[13] Id.

[14] Id.

[15] Dragana Barjaktarevic & Liljana Markovic, “Relationship between Environmental Law and Energy Law” (2019) 9 Int’l J Econ & L 9, 11.

[16] G. N. Sinha, “India and International Energy Law” in Bimal N. Patel (ed), India and International Law, volume 2, Martinus Nijhoff Publishers, Leiden/Boston, 2008, 170.

[17] Krishnendu Mukherji, “Climate Change, Energy Law and India” in Bimal N. Patel (ed), India and International Law, volume 2, Martinus Nijhoff Publishers, Leiden/Boston, 2008, 190.

[18] Rosemary Lyster and Adrian Bradbrook, “Energy, International Environment Law and Sustainable Development” in Energy Law and Environment, Cambridge University Press, 2006, 34-35; see also more recently Md Ershadul Karim, Abu Bakar Munir, Mohammad Ataul Karim, Firdaus Muhammad-Sukki, Siti Hawa Abu-Bakar, Nazmi Sellami, Nurul Aini Bani and Mohamad Zaki Hassan, “Energy Revolution for Our Common Future: An Evaluation of the Emerging International Renewable Energy Law”, Energies, MPDI, 2019, 6.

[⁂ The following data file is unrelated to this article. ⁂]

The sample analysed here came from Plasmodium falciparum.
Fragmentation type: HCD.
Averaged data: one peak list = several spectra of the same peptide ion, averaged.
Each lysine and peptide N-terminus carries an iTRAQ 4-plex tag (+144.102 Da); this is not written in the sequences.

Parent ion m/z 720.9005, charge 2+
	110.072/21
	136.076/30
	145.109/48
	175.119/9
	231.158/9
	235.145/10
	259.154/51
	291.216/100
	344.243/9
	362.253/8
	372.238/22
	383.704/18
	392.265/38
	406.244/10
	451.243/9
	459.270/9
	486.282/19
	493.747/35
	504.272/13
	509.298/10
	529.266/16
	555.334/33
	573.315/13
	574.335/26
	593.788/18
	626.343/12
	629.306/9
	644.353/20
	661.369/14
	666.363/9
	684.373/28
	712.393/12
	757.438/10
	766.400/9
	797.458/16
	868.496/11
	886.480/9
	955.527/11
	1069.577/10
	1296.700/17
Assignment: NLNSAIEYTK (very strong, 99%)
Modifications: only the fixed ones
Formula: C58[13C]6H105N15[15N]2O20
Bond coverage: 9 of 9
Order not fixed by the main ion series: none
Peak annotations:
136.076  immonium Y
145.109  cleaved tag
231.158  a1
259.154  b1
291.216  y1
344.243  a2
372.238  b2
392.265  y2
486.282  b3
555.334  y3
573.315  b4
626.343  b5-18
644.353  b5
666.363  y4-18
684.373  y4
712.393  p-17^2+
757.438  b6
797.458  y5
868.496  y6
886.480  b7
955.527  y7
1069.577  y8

[19] Bruce Stuart, ‘International Energy Law’ in the Max Planck Encyclopedias of International Law, Oxford University Press, 2014, at para. 1.

[20] Barjaktarevic & Markovic, supra note 15, 11.

[21] G. N. Sinha, supra note 16, 171.

[22] South China Sea Arbitration, Philippines v. China, Award, PCA Case No 2013-19 (Permanent Court of Arbitration).

[23] Maritime borders are the maritime boundary recognized by the United Nations Convention on the Law of the Sea (UNCLOS) (adopted 10 December 1982, entered into force 16 November 1994) 1833 UNTS 3, i.e. territorial waters, contiguous zones, and exclusive economic zones. India is a signatory to the UNCLOS.

[24] Bruce Stuart, supra note 19, at para. 15.

[25] Marte Jervan, supra note 8, 9.

[26] See, e.g., Suniti Kaur, Shauray Bal and Kunal Lohani, ‘India’ in Bob Palmer (ed.), Oil Regulation 2020, 7th edition, Law Business Research, 2020, 74.